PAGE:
An internal discussion board can save your business from online embarrassment, but only if it is actively used.  If you have an internal discussion board that no one in the organization uses, the risk is that people will see that it is unused and will go to an outside discussion board where they will get responses to their postings.

The lesson to be learned is that if you’re going to have an internal discussion board, make sure it is done right so that it can become active.  The best way to do this is to form a committee of participants which management facilitates.  This committee is in place to decide what topics should appear on the discussion board and is responsible for starting lively discussions on these topics.  This committee should have a high level of dedication to the discussion board and its success. 

An internal discussion board can still be successful even if someone posts something negative.  And when someone does post something negative, there are a few ways to handle this. 

First, management needs to ask themselves ‘is this person right or wrong?’  If the person is wrong in their negative discussion about the organization, allow the internal community to self-police.  Most of the time, members of the community will say that they do not agree with the negative comment and this way, it is not management disputing the person’s point, but their peers in the community.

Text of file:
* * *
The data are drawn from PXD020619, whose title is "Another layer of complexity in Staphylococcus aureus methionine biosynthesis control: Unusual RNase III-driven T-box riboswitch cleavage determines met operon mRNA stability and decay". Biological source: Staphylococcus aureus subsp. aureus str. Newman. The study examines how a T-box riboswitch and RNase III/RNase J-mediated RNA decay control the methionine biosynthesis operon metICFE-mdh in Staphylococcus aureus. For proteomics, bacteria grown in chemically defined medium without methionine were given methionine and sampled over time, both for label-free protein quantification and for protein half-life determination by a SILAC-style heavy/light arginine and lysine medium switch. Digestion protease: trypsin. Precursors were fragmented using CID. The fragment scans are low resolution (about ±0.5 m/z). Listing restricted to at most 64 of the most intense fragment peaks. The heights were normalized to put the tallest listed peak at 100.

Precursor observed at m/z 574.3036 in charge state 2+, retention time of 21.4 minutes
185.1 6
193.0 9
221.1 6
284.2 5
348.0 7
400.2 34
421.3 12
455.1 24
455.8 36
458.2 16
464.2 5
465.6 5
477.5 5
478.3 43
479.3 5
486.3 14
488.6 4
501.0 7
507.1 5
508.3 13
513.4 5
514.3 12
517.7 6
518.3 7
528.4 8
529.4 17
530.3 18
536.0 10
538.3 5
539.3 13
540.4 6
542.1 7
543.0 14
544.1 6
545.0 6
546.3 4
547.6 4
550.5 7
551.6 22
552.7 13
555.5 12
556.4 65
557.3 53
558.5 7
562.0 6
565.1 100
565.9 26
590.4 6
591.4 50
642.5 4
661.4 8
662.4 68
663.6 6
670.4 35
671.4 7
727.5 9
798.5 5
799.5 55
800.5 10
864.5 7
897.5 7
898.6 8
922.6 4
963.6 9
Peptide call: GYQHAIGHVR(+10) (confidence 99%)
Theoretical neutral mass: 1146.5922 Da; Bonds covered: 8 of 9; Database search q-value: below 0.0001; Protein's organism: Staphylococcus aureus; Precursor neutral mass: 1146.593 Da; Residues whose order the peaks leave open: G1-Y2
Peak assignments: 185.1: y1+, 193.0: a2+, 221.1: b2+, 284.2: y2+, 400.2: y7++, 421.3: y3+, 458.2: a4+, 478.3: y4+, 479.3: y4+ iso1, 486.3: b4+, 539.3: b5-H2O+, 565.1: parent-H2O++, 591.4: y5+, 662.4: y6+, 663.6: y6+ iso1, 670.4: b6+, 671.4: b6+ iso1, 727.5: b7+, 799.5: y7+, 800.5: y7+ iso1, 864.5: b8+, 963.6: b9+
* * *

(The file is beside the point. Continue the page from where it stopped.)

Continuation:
This first solution of course, is based on the assumption that the intranet is actively used.  The danger of an inactive intranet is that negative comments will linger on the site.  If you do not promote your online community, there will be no one reading it to police the discussion boards.

Alternatively, if someone posts something negative that is correct and accurate, this provides a good opportunity for management to come back and acknowledge that the person is right.  No company is perfect; management should not be afraid to acknowledge a flaw, say they appreciate the comment, and discuss what they are doing about the problem.  This will show that management is paying attention to the opinions of those in the organization and that they are taking action. 

Ultimately, the more active an internal discussion board is, the more opportunities management will have to get involved and foster engagement. With a successful discussion board, an organization will no longer have to worry about negative publicity on the internet.  Being proactive and preventing negative publicity is a good way to protect your brand online. 

Do you have a safe, internal place for business customers to have discussions?   How is it working?  In your experience, when negative comments are wrong, do others come to the defense of the company? [End]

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One Response to “Be Proactive: Strategies For Reigning In Negative Opinions”, by Evan Hackel